Fata Morgana Mirage Observed from Brittany, France

April 04, 2017

Fata_morgana_guillaume_doyen_astroguigeek (2)

Photographer: Guillaume Doyen
Summary Authors: Guillaume Doyen; Jim Foster

Shown above is a Fata Morgana mirage observed from Presqu'île de Rhuys, Brittany, France. A Fata Morgana is a form of superior mirage where the mirage image appears above the actual image. The mirage here is affecting the rather featureless island of île d'Houat, located approximately 11 mi (17 km) from the shoreline where I captured the photo. Notice that parts of the island seem to be floating or looming. Mirages such as this occur when there's a steep temperature gradient; when a layer of colder air (immediately above the seawater) is trapped below a layer of warmer air -- a temperature inversion. The temperature at the time the picture was snapped was 98 F (37 C). Under these conditions, light rays from a distant object (the island) are curved toward the eye by layers of air having different densities, caused by the abrupt temperature gradient. So it seems that the island is more or less smeared upwards into a cliff. This Fata Morgana mirage lasted for a little more than an hour.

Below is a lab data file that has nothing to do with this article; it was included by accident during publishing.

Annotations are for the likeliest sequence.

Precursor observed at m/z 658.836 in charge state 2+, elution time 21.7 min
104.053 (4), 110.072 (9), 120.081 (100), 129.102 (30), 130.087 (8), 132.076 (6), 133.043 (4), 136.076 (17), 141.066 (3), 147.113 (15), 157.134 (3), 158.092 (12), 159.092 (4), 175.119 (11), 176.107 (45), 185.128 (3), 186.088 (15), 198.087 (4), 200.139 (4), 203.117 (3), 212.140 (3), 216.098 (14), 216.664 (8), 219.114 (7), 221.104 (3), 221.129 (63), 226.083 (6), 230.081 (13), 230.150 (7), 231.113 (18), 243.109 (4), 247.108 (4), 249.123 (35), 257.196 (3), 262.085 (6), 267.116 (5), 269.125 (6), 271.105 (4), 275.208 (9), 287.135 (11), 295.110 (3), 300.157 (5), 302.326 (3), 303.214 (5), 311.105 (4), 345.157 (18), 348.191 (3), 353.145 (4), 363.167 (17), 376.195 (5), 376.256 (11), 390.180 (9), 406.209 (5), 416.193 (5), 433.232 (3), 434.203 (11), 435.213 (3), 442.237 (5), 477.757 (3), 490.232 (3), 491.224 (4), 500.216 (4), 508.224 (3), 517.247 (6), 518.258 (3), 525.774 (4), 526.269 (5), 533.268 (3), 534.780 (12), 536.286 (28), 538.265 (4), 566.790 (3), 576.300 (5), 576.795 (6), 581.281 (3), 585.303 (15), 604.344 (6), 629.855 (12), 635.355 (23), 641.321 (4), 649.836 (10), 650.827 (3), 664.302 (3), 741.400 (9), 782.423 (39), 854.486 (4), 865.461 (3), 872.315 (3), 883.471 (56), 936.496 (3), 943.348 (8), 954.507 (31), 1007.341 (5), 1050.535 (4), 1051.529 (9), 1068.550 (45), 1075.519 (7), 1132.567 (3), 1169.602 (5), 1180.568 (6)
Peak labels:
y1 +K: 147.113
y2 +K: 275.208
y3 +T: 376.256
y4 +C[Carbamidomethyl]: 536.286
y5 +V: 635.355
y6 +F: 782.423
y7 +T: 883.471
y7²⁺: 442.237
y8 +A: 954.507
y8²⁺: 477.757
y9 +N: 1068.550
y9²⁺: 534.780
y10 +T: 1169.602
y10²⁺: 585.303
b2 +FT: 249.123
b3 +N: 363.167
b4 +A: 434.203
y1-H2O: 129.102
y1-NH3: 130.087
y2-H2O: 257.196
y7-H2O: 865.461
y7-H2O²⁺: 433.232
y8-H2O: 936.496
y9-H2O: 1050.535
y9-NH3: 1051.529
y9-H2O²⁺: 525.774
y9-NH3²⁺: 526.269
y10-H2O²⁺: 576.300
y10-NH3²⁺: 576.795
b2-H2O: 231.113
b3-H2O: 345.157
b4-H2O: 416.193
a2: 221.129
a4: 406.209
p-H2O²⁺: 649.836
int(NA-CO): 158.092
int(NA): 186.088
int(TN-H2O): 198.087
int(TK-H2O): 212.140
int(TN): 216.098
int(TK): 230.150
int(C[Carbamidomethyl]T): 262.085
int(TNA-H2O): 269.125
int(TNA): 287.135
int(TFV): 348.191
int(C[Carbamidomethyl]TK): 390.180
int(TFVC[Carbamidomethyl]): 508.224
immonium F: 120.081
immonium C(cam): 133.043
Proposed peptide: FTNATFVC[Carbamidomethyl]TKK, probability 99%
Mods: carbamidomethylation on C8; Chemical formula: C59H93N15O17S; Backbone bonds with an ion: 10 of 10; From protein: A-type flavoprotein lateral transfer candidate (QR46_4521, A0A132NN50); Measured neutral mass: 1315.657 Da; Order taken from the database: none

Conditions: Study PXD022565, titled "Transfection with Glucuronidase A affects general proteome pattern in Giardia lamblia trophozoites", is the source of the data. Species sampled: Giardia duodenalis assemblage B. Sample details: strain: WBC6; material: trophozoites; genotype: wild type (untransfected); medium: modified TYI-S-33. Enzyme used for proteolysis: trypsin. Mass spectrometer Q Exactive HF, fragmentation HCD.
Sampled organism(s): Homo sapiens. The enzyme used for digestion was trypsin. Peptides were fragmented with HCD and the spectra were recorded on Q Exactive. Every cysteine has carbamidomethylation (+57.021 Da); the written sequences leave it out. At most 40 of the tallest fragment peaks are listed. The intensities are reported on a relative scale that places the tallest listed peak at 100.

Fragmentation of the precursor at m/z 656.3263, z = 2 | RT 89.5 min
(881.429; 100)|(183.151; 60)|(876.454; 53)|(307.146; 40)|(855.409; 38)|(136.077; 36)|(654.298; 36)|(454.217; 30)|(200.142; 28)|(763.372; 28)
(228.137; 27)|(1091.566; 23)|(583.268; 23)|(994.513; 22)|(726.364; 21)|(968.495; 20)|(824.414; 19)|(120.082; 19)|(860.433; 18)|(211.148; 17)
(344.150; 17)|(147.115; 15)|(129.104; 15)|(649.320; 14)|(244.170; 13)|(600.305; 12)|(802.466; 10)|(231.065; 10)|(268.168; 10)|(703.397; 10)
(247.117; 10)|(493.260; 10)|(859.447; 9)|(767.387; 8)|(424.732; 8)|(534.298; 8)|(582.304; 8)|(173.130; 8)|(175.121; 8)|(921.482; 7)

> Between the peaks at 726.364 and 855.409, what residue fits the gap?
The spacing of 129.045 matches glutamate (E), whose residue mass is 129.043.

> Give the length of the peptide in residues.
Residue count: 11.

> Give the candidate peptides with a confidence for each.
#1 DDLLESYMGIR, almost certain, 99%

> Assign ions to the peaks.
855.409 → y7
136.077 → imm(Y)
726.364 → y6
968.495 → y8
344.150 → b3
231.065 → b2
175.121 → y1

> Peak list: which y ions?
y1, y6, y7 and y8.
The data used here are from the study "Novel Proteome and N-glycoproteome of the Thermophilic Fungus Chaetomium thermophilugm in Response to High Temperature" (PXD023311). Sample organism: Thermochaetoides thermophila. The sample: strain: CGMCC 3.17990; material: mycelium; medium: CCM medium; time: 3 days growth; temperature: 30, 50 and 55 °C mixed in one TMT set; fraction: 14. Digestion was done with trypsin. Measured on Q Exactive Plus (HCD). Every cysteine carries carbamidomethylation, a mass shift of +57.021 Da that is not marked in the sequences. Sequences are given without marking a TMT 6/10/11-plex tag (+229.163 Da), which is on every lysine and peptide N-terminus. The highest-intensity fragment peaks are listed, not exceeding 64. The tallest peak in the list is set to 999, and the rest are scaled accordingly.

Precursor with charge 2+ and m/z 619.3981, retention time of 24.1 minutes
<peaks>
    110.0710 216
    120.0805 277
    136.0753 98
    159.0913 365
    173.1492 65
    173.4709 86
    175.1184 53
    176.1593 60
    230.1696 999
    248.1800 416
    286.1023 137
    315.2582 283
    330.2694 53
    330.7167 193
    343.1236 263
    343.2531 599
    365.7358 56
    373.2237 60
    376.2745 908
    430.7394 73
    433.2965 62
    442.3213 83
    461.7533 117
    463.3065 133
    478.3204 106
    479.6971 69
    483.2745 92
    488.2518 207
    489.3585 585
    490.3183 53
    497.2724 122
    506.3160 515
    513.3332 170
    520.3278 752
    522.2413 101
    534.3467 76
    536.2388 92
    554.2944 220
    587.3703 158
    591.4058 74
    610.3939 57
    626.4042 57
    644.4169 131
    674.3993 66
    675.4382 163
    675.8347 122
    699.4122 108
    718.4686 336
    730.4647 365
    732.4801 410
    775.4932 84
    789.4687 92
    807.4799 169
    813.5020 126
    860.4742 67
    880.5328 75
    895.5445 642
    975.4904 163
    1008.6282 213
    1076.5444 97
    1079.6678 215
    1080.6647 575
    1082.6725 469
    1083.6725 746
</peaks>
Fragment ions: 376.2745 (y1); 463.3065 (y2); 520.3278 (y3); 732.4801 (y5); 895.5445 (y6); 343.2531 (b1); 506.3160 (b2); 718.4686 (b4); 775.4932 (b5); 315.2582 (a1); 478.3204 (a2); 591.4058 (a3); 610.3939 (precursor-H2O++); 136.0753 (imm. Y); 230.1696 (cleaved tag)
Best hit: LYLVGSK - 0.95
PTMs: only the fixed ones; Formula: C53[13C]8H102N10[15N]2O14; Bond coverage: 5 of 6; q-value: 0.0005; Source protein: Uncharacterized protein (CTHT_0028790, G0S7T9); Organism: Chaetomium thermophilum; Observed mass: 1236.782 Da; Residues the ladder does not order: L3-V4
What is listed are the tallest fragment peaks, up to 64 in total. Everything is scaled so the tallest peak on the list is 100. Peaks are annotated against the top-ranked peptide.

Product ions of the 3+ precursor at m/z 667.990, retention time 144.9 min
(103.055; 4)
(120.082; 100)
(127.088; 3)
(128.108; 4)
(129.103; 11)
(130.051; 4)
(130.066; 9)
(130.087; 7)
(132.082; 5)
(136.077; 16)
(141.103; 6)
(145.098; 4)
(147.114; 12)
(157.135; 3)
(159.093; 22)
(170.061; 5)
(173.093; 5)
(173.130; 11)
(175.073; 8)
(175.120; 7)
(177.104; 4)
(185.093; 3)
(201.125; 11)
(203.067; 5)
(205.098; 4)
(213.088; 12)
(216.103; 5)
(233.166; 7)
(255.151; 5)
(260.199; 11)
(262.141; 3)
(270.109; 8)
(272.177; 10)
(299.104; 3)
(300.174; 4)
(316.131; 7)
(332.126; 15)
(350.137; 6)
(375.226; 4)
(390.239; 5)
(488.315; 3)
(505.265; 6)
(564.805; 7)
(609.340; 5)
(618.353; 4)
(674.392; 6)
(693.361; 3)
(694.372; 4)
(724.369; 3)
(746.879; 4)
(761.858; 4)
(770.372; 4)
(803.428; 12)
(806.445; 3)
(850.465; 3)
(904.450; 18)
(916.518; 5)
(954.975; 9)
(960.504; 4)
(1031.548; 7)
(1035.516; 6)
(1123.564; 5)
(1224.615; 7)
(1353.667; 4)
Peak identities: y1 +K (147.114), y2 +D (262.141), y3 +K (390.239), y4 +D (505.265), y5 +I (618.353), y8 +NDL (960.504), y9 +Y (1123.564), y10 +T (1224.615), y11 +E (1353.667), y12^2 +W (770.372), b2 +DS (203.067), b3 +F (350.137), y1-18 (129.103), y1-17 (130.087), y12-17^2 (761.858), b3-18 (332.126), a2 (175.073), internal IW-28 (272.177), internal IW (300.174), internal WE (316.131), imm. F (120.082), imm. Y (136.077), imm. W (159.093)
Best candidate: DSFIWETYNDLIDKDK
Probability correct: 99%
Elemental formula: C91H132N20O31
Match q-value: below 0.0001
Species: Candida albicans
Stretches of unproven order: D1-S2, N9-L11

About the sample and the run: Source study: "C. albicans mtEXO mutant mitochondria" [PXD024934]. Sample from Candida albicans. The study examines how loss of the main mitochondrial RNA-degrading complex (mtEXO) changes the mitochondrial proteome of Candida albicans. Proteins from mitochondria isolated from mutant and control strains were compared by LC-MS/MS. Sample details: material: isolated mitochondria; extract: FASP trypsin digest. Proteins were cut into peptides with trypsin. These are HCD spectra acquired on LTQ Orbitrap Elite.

The Presqu'île de Rhuys peninsula may experience this kind of mirage with more regularity, during the summer months, than many seaside areas because of the strong temperature gradient between the cold Atlantic Ocean and the much warmer adjacent land areas. Photo taken on July 16, 2016.

Photo Details: Canon EOS 600D camera; 70-300 mm lens; 300 mm (480 mm equivalent);| 1/800 sec. exposure; | F/7.1; ISO 100; Adobe Lightroom software; photo cropped; no tripod used.